Mar 29, 2022 - Energy & Environment

Climate and energy takeaways from Biden's budget pitch


Joe Biden announces his Budget for Fiscal Year 2023 along with Office of Management and Budget Director Shalanda Young on March 28. Photo: Kent Nishimura / Los Angeles Times via Getty Images

White House budget proposals arrive on Capitol Hill written in pencil at best, but the new Biden administration plan nonetheless has provisions and messages worth watching.

Driving the news: The fiscal year 2023 request unveiled Monday would boost government-wide spending on climate and clean energy programs to almost $45 billion, the White House said.

A few takeaways ...

1. It goes big on global aid. The White House is asking Congress for over $11 billion for programs to help other countries cut emissions and adapt to warming.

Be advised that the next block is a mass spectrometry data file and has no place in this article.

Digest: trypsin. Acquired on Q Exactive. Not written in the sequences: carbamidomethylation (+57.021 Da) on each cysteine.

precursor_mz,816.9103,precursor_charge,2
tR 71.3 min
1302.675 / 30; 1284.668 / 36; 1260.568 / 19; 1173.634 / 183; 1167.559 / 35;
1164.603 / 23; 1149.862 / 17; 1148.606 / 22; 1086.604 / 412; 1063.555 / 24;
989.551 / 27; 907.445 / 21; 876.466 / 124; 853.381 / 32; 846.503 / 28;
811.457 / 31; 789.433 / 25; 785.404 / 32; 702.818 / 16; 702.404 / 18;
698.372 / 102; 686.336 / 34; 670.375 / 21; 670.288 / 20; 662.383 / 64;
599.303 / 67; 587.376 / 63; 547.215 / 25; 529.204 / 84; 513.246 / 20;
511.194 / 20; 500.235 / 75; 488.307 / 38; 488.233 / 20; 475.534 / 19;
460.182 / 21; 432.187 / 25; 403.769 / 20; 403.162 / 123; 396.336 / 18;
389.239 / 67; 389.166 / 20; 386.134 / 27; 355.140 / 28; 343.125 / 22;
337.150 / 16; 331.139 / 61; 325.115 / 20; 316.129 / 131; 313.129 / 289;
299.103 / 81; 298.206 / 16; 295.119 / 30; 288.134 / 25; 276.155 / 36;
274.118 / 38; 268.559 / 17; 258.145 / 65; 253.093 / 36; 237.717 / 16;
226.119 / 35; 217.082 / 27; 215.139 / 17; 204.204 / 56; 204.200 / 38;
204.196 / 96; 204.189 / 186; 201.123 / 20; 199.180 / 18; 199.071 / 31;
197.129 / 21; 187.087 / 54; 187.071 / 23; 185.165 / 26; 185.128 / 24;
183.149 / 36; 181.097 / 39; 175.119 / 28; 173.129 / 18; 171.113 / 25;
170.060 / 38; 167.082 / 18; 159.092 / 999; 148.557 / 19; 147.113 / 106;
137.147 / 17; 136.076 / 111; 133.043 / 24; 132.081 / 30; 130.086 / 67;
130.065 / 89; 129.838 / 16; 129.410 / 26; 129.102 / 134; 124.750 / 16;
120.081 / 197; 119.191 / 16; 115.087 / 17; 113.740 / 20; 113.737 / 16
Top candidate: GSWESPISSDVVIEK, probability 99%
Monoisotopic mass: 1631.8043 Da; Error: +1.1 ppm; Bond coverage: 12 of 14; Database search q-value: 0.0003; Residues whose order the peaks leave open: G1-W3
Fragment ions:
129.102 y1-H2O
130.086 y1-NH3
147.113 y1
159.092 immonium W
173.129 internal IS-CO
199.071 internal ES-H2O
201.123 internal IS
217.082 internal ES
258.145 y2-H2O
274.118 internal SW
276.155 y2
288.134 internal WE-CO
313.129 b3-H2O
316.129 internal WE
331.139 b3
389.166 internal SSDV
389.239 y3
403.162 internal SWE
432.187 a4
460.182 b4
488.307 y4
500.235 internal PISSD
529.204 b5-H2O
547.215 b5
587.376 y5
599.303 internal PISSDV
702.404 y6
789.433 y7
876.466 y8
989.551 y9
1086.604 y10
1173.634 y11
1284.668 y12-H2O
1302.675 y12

• That's a tenfold boost to what Congress approved this year, per the New York Times, which notes the request faces an "uphill battle."
  • $11.4 billion is a level the White House had previously sought by 2024. Officials "may be hoping for a friendlier reception on Capitol Hill, given the chance Democrats lose control of Congress in the November midterm elections," Bloomberg reports.

2. It leaves Biden's clean energy bill in suspended animation. The request lacks key provisions of the plan formerly known as "Build Back Better," notably a major expansion of clean power and electric vehicle tax incentives.

  • But there's a "deficit neutral reserve fund" to accommodate the potential for reaching a deal on clean energy and social spending legislation with Democratic Sens. Joe Manchin (D-W.Va.) and Kyrsten Sinema (D-Ariz.)

3. It's not just about the money. Biden's proposal also contains several windows into how the administration is specifically looking to reshape and expand key programs.

  • The White House is asking Congress to widen the scope of the Energy Department's Advanced Research Projects Agency-Energy (ARPA-E) to include R&D on innovations in climate adaptation and resilience.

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